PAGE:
Op-Ed: SeaQuest Should Stay Off Long Island

(Photo courtesy of John Di Leonardo)

By John Di Leonardo

When the venerable National Geographic has little but scathing condemnation for an industry, people take notice. Such is the case in a recent piece detailing an eight-year eyewitness investigation of the aquarium trade, which found rampant illegal trafficking of marine life by those who supply aquariums’ “inventory.” The investigation found that some players stood out in the ugly world of procuring sea animals—notably, the Covino family.
Vince Covino has applied to open one of his SeaQuest aquarium locations on Long Island. People who care about animals have long known about this shady chain’s disreputable history and the magnitude of alleged animal suffering and deaths in its wake. The aquarium’s appalling track record should prompt city planners to slam the door shut on this proposal.

SeaQuest forces animals into stressful and dangerous situations. Its “hands-on encounters” include feeding sharks, stingrays, capybara, otters, tortoises, birds and other animals. In touch tanks, animals have no way to escape the constant onslaught of groping hands. These touch tanks aren’t just harmful to the trapped animals—they also put visitors at risk. In November, a patron of the SeaQuest in Littleton, CO, reportedly sustained serious hand lacerations after being bitten by a monitor lizard kept in an open tank that didn’t have any warnings posted.

Visitors to SeaQuest’s existing locations have complained openly about a lack of oversight during public interactions. One patron at the Littleton location reported seeing kids trying to pull sharks and fish out of the water as well as a turtle “flush up against a concrete barrier” in an attempt to avoid people’s touch. The person also reported seeing a tucan continually pecking a sloth who was kept in the same cage. In October, a capybara escaped on the way to a veterinarian from the SeaQuest facility in Las Vegas. The animal was found two blocks away in a Target parking lot.

There’s much more.

In 2013, Ammon Covino, Vince’s brother, was sentenced in federal court to more than a year in prison after pleading guilty to conspiracy to commit illegal wildlife trafficking. He was sent back to prison in early 2016 after violating his parole, which prohibited any activity involving the possession, display, purchase, or sale of fish or wildlife. Despite that prohibition, Ammon was involved in the opening of SeaQuest aquariums in Utah and Nevada, which led to his return to prison, yet again, in November 2016.

At the Covinos’ now-defunct Portland Aquarium, more than 200 animals reportedly died during a three-month span, allegedly because of starvation, infection, complications from a power outage, falling rocks, attacks by incompatible tankmates and other seemingly preventable causes.

In 2017, Vince was fined $5,000 for securities violations after failing to reveal a prior disciplinary action to potential investors. And, former SeaQuest employees came forward with reports of animal neglect at the Las Vegas aquarium, one alleging that he saw hundreds of animals die. On a separate occasion, the Las Vegas Police Department’s Animal Cruelty Unit issued violations to SeaQuest following complaints.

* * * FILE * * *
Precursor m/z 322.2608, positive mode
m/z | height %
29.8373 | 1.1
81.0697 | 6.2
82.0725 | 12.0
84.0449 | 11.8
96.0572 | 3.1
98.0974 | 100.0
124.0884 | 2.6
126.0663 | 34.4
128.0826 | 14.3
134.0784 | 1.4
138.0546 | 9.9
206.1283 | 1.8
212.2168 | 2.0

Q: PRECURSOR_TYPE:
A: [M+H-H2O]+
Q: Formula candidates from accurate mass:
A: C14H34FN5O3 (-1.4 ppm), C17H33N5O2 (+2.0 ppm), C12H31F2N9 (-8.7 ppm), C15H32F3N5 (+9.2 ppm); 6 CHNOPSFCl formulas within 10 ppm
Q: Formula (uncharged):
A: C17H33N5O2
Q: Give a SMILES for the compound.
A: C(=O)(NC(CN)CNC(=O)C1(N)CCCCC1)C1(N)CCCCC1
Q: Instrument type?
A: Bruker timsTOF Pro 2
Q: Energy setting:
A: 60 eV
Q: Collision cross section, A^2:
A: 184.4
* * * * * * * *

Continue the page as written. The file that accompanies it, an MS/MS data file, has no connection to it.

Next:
Last year, the Littleton location reportedly failed multiple inspections. Also, in an attempt to come into compliance with Colorado law, the company gave 80 birds to a teenage employee, who reportedly gave the birds away for free in a Lowe’s parking lot. The fate of these irresponsibly discarded birds is unknown, and the state is conducting an investigation.

Eyewitnesses at SeaQuest’s Folsom, CA, location—which just opened in November—have reported serious incidents, including one in which a fish jumped out of a tank and struggled on the ground for minutes before finally being placed back in the tank by a staff member. In addition, a dead eel and a dead stingray were reportedly found by visitors, and fish whose breathing appeared rapid and labored were floating motionless in another cloudy tank. PETA is asking city officials to investigate these occurrences. Even the United States Congress has taken notice. U.S. Rep. Ted Deutch of Florida’s 22nd district is so concerned about the potential for SeaQuest to open up in his district that he sent the U.S. Department of Agriculture a letter asking it to investigate the company, saying, “This organization and its owners have a long-documented history of disregard for the law and for animal welfare.”

Visitors often leave SeaQuest’s aquariums appalled and outraged. Some comments from online review sites include the following: “The glass on all the tanks was beyond filthy[…]and looked like the tanks had been there for years instead of days;” “The state of this ‘aquarium’ is atrocious. Unsafe, unclean, and inhumane living conditions for the animals, and a crowded, depressing situation for the patrons. If I could give them zero stars, I would;” and “It’s a mad house with zero control and they are really aggressive about getting the lori’s and parakeets off the ground so they can shuffle loads of visitors though[…]Feeding the sharks and stingrays is a total free for all with no supervision.”

Allowing people to harass and endanger animals, failing to provide them with even minimal protection, and neglecting their overall well-being in such a reckless and cavalier manner is indefensible. Long Island officials must immediately put the brakes on this plan.

John is an anthrozoologist and President of Long Island Orchestrating for Nature (LION), a Malverne-based animal advocacy group. He is also Manager of Animals in Entertainment Campaigns at People for the Ethical Treatment of Animals (PETA).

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